Sixty is a Serious Number
Even the most mathematically obtuse among us cannot avoid some numbers. For instance: April 15 when the taxman takes his pound of flesh. December 25, Christmas and December 31, New Year’s, which come around every year, days of celebration, of remembering the past and anticipating the future. Independence Day, July 4, when flags fly and fireworks sparkle. These are common ground, dates and numbers impressed into our heritage and vocabulary. Then there are personal numbers, the ones writ only on your heart, tied inextricably by some inner measure of significance: when you learned to ride a bike or caught your first fish, your first paycheck, your first car, your first child, your last child, your anniversary. An anniversary, unlike a birthday, is not an inevitable portion of the human condition. It takes two to have an anniversary and the more anniversar­ies accrued, the greater the sum of accommodations, compromises, deaf ears, bit tongues, comfortable silences, and unspoken understandings accumulated.
Any anniversary is an accomplishment. After one year of marriage you get to eat freeze dried cake. What? More leftovers? Doesn’t seem like much of a reward for 365 DAYS of adaptation and transformation. There’s no way to build this thing called marriage by following a checklist or bullet points; like Johnny Cash’s Lincoln, it takes years, adding one piece at a time. And if the end result has one headlight on the left and two on the right…well, at least the thing moves.
By the time a marriage has achieved the sixty year mark, it’s a classic. I always read articles about wedding anniversaries, especially if there is a photo included. Doesn’t matter whether the photo is a black and white a half century or more old, or a church directory picture of a pair of seasoned oldsters. Either way, these couples bring to mind Proverbs 16:31: Gray hair is a crown of glory; it is gained in a righteous life.
Grandma and Grandpa Hurst celebrated their 60th anniversary in 1987. Their fiftieth anniversary was the first family event I attended as a soon to be Hurst: at the time, it seemed there were hundreds of folks at the Farmers and Valley Bank wishing to celebrate with them, but that could be memory playing tricks on a young and anxious bride-to-be hoping not to embarrass herself immediately. But their sixtieth anniversary was a smaller get together, inevitable, I guess. I took a picture that day: Grandpa in his summer light blue suit and Grandma in a jewel blue dress; they are both smiling and, I’m sure, happy to have their family around a big table with them.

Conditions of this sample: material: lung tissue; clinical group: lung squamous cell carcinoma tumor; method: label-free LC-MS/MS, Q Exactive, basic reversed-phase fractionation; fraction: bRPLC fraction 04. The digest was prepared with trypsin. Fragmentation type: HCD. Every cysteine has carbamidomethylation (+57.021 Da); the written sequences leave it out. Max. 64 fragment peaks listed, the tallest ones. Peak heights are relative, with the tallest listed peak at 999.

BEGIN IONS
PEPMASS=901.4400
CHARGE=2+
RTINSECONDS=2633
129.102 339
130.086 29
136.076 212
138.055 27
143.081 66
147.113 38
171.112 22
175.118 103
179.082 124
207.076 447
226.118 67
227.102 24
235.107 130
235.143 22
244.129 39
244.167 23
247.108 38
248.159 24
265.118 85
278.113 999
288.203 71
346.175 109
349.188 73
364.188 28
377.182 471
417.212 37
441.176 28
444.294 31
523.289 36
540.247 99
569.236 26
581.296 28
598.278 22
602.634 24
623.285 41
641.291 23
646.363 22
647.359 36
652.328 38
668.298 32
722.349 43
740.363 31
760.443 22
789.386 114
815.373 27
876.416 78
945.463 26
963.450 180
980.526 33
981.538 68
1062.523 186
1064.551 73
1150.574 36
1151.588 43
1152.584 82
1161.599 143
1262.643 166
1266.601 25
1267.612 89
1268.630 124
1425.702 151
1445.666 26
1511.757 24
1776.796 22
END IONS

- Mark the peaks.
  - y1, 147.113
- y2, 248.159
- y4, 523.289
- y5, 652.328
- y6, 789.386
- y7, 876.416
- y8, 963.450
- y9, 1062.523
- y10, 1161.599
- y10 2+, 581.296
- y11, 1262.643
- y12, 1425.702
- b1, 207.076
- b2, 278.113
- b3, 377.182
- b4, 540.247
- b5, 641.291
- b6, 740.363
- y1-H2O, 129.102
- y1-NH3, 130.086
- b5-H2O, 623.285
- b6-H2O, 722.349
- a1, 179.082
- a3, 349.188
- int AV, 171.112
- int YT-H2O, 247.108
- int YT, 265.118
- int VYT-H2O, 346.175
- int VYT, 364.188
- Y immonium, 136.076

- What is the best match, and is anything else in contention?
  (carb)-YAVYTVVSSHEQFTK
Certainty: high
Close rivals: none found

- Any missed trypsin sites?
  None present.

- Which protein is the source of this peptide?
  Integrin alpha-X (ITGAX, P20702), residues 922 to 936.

My folks used their prerogative as honorees to move their sixtieth celebration from the 5th of June to the 4th of July, giving the family yet another reason to add significance and fireworks to an already auspicious occasion. Needless to say, with kids and fireworks, horseshoes and rocky creeks, and at least five photographers, the event was well recorded for posterity.
This week, Millie and Charlie will share their sixtieth anniversary with a crowd of friends and family. I’m not going out on a limb to say there will be stories told and noise and small children underfoot and plenty of food. The Community Building will spill over onto the back porch and down the hill when, by special dispensation of the City of Tarkio, we shoot off fireworks down at the Rodeo Grounds. No doubt there will be a few party crashers by that time, but Millie and Charlie have ever been generous with their hospitality.
We commemorate more than the perseverance and partnership that sustains a marriage well over a half century. After sixty years, we celebrate being together. We take time to give thanks for what we take for granted every other day: for Joshie, days with Grandma Millie when he cooks mac’n cheese and other monstrosities, for another day of harvest with Charlie and some great-grandkid in the combine with him, for every Sunday my father plays in the trio at church and my mom makes him peanut butter cookies. Every big anniversary gives us a chance to be thankful for all the little moments we don’t measure.
Let’s celebrate them all!